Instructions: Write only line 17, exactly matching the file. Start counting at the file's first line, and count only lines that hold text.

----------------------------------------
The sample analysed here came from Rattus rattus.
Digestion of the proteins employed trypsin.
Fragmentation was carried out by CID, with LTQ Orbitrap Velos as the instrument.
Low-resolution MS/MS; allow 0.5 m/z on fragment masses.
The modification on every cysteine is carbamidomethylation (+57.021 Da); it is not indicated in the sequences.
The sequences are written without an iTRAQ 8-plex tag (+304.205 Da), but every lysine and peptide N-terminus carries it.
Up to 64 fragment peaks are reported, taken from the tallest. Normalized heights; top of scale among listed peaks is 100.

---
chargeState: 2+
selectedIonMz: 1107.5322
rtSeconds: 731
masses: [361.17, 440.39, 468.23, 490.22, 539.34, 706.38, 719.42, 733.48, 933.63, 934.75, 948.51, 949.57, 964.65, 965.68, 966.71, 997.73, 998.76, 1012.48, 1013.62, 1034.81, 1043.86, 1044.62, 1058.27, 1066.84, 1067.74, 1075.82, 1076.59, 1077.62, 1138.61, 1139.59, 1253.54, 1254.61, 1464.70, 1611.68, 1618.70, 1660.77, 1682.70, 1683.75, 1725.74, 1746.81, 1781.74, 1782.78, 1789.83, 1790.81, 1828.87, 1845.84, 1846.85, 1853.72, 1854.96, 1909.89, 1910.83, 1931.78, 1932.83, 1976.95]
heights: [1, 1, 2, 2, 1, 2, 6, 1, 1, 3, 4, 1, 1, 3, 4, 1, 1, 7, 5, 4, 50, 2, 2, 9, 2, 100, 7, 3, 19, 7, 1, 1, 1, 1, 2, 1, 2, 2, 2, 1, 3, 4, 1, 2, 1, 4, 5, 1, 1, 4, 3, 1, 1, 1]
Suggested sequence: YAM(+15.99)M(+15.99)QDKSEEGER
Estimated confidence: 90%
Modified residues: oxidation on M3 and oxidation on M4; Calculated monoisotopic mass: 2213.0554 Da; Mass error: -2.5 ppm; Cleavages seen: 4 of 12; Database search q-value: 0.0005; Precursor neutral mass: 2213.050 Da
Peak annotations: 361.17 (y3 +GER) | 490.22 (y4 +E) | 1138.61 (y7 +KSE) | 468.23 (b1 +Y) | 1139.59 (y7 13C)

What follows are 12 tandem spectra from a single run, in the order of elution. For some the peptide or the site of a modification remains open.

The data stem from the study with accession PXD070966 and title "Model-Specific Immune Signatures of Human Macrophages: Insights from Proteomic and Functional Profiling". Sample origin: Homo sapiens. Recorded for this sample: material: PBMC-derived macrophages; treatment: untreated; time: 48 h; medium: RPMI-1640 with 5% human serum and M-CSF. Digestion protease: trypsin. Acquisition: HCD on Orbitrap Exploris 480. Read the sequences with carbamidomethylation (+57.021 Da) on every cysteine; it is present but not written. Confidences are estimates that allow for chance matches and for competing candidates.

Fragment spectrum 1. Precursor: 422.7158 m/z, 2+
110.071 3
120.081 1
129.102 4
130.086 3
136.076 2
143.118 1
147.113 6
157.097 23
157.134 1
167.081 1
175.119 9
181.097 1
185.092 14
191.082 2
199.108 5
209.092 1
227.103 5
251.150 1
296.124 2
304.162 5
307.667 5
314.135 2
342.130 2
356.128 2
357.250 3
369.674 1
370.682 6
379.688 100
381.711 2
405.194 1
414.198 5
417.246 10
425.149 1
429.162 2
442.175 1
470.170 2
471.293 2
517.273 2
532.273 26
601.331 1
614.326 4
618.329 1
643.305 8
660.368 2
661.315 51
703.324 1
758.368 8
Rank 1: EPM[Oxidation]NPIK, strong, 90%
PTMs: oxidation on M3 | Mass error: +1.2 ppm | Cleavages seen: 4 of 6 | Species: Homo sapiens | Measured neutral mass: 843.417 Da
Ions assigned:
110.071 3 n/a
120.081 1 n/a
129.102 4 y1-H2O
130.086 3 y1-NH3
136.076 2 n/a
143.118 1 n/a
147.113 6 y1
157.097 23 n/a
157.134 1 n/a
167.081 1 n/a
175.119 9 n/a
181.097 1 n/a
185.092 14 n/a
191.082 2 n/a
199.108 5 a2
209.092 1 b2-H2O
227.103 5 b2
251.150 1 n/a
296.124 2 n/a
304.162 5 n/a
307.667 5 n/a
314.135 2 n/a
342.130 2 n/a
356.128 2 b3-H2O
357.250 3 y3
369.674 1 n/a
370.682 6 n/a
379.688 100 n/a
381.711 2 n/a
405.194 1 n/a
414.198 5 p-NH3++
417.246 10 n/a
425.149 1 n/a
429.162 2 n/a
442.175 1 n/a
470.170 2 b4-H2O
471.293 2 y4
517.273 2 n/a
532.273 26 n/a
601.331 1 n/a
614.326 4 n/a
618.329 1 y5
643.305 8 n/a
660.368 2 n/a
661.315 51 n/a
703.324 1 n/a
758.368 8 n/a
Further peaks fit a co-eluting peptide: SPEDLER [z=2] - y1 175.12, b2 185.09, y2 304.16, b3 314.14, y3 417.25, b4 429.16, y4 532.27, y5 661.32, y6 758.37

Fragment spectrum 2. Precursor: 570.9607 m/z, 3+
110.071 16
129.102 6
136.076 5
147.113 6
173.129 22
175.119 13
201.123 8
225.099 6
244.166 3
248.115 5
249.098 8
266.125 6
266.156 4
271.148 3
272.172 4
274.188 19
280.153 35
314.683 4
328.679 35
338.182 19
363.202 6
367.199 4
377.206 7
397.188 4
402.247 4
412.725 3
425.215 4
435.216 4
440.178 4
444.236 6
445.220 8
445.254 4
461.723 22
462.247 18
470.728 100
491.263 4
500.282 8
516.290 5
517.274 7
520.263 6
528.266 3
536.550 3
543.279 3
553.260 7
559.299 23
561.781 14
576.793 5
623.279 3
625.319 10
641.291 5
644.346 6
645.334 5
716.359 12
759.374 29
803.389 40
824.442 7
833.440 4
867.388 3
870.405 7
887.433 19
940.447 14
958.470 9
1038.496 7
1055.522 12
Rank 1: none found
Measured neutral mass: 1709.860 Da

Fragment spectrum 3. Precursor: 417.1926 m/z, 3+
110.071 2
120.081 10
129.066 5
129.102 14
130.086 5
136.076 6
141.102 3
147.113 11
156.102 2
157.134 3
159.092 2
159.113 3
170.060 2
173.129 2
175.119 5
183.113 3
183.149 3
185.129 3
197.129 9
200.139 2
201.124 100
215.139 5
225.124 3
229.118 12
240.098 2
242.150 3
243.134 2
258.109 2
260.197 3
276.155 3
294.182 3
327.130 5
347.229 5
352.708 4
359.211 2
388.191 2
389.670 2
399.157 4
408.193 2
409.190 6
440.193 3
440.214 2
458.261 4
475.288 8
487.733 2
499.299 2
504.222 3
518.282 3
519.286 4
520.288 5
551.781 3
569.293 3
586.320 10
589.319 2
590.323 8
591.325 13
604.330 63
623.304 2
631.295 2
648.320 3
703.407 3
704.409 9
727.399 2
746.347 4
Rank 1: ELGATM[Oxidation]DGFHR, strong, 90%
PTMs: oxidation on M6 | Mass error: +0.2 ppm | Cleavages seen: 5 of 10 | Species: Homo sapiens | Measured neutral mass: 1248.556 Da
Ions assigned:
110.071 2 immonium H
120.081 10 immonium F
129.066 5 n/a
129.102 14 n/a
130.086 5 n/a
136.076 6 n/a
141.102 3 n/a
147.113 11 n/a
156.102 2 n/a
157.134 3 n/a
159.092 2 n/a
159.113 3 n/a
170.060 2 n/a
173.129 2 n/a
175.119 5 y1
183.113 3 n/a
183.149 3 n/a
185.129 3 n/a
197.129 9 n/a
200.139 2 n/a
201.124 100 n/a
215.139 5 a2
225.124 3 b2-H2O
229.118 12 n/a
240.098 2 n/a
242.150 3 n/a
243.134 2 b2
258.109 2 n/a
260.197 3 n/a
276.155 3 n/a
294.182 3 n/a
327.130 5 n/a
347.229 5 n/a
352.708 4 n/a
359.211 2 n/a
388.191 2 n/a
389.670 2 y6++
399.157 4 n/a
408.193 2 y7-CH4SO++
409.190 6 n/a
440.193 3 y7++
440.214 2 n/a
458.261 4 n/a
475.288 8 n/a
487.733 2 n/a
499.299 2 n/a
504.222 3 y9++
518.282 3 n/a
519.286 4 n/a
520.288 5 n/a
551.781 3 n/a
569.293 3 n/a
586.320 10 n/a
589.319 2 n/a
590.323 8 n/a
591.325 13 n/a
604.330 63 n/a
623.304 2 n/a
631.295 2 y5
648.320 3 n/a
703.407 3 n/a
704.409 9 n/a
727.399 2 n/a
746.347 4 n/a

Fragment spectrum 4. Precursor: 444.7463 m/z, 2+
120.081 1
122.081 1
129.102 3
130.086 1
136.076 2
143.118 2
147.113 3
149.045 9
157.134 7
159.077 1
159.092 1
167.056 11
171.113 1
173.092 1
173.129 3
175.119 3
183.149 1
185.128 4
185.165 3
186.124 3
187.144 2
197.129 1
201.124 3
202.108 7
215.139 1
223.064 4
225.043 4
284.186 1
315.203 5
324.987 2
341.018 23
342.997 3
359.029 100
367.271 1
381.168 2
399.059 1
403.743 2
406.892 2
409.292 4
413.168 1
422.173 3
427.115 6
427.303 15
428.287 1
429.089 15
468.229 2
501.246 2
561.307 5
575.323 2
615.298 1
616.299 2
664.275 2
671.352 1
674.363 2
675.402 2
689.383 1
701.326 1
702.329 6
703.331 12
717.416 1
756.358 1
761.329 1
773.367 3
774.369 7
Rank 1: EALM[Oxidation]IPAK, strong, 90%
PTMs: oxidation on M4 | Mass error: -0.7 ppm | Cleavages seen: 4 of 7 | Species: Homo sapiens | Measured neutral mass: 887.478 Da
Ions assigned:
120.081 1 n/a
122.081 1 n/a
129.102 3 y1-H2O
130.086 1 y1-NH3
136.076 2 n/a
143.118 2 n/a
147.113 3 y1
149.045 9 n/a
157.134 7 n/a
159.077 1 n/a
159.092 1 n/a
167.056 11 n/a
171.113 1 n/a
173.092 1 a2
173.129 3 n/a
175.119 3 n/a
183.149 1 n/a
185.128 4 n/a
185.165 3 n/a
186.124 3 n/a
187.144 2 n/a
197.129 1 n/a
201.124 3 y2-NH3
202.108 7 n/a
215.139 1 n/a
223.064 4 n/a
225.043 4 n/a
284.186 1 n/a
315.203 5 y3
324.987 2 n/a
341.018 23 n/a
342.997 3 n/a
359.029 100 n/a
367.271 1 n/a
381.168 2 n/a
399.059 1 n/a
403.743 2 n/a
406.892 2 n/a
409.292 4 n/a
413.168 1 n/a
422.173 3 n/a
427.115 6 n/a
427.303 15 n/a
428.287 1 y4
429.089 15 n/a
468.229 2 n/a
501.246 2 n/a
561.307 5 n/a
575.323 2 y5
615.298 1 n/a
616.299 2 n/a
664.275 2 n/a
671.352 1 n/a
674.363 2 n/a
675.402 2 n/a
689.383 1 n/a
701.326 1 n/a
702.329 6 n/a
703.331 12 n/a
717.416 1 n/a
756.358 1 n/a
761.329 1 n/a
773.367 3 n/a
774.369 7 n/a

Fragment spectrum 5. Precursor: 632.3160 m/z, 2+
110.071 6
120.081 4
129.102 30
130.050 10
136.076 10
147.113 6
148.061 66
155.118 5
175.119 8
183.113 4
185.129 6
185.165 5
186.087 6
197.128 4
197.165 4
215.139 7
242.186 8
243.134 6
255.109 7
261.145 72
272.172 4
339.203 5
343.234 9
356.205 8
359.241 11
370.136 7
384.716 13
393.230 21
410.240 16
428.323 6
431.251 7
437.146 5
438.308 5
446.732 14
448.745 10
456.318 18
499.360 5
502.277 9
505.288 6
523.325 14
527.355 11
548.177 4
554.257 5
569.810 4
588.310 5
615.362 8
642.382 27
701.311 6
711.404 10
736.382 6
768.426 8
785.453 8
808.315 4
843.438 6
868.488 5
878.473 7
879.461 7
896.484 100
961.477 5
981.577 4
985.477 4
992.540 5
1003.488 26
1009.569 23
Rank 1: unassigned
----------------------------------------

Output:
Peak annotations: 361.17 (y3 +GER) | 490.22 (y4 +E) | 1138.61 (y7 +KSE) | 468.23 (b1 +Y) | 1139.59 (y7 13C)